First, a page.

Thou Wast Mild And Lovely

Josephine Decker’s first two narrative features make for a heady, dreamy double bill for anyone patient enough to tease some meaning from their madness. Butter On The Latch and Thou Wast Mild And Lovely seem to take place in separate but similar worlds where the boundaries between waking and dreaming, intimacy and violence, are all too permeable. Ashley Connor’s cinematography works wonderfully with Decker’s editing to create a weird dreamscape that feels like Picnic At Hanging Rock populated by adult women.

Butter is an improvised work that’s loosely about two friends (Sarah Small and Isolde Chae-Lawrence, using their real first names on-screen) who go to a Balkan music festival in the forests of Mendocino, California. Their relationship is somehow fraught, although it’s not perfectly clear how or why, and it begins to disintegrate when Sarah takes a liking to a camper named Steph (Charlie Hewson). The different techniques Decker uses—the improvised dialogue that feels like listening to one side of a phone conversation, the woozy cinematography and sound design, the disorienting editing—create a sense of claustrophobia. The film’s world is beautiful and scary, but also as intimate as a childhood sleepover.

Thou Wast Mild And Lovely, which Decker co-wrote with David Barker, is more formal in structure. If Butter is the wild forest of the female psyche, Thou Wast Mild reads as the fertile rolling farmland where sex and death are cuddled right up next to the miracle of life. Sarah (Sophie Traub) lives with her dad Jeremiah (Robert Longstreet) on a farm out in the middle of Kentucky. There’s something a little off about them from the start—they’re not quite incestuous, but their boundaries are too permeable, their roughhousing not entirely innocent. Jeremiah hires Akin (Joe Swanberg) to help out with chores over the summer, but it’s clear as soon as Akin carefully takes off his wedding ring before entering the house that he’s not going to be just another seasonal worker.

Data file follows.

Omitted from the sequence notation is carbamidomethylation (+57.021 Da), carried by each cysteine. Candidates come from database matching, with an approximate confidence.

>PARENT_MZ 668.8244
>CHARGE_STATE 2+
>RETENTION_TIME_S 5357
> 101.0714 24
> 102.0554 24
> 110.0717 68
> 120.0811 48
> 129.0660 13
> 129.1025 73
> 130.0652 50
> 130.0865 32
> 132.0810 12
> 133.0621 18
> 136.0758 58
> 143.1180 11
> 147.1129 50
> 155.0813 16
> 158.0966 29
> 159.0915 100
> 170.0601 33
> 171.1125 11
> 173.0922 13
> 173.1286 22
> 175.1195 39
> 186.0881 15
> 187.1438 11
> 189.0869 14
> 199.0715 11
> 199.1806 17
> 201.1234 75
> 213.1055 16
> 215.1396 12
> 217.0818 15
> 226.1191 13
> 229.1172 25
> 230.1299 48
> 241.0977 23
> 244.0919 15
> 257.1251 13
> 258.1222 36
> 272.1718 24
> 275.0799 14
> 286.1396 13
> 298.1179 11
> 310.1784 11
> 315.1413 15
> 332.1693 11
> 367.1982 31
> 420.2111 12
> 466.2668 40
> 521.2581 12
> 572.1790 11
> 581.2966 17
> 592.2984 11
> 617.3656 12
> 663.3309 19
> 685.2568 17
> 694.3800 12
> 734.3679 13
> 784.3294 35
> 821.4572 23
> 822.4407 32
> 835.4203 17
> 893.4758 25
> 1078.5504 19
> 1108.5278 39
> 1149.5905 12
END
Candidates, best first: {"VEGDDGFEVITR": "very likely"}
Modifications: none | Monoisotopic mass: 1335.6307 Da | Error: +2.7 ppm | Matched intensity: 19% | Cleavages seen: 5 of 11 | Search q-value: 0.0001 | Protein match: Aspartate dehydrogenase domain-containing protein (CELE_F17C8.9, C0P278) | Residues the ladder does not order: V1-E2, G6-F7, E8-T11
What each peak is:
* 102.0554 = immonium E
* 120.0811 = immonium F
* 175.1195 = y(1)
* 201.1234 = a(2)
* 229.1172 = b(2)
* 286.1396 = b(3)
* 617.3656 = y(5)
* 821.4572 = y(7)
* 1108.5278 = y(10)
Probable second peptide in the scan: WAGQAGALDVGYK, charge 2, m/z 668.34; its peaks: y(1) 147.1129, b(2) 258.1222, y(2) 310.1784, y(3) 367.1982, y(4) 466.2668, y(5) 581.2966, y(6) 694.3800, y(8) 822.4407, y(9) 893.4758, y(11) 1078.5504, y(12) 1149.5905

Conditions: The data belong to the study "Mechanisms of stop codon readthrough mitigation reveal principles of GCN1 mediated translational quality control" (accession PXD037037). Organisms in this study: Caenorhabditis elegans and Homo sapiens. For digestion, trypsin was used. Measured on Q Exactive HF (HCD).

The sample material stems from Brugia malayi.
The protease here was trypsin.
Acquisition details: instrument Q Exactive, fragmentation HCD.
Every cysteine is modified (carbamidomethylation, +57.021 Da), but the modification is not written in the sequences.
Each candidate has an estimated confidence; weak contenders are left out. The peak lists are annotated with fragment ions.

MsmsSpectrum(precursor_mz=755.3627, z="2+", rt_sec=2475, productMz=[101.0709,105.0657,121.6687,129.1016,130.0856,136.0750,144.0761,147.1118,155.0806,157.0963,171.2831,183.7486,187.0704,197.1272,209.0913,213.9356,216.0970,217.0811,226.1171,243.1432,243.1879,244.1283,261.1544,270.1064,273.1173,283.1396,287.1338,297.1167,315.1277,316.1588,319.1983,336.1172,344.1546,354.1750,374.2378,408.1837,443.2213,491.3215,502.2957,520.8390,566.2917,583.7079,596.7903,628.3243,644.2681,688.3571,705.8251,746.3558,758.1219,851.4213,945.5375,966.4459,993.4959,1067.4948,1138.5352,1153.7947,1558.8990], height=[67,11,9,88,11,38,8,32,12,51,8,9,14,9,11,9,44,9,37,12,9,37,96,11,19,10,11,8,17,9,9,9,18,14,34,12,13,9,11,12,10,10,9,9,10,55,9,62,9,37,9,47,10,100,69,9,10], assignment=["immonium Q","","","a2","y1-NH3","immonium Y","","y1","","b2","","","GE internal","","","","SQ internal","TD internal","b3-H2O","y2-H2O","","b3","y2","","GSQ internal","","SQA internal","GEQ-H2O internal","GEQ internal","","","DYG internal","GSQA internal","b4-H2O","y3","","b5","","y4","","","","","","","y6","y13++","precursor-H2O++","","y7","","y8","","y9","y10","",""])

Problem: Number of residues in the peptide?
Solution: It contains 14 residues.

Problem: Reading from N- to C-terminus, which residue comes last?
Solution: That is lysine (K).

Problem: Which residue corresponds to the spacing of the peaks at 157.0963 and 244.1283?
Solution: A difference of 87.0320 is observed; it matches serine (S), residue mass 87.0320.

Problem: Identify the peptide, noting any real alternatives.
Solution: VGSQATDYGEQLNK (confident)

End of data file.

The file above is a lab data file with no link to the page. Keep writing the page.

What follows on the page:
The masculine posturing between the two men and uncomfortable sexual tension between Akin and Sarah move the story along nicely, but the editorial techniques that made Butter’s loosey-goosey narrative work so well undermine Thou Wast Mild. There are a few too many experimental flourishes to effectively build the sort of tension that’s necessary to really make the ending pay off. Traub’s Sarah is fascinating, with an almost feral sexuality that makes her the most crucial component of the movie. But Swanberg’s Akin is too much of a cipher to be interesting, and Longstreet’s Jeremiah isn’t very memorable either. Still, it’s hard to shake the film off, or to shake off Butter On The Latch either. Decker’s DIY audacity, and her flair for the otherworldly, make her a filmmaker to keep an eye on.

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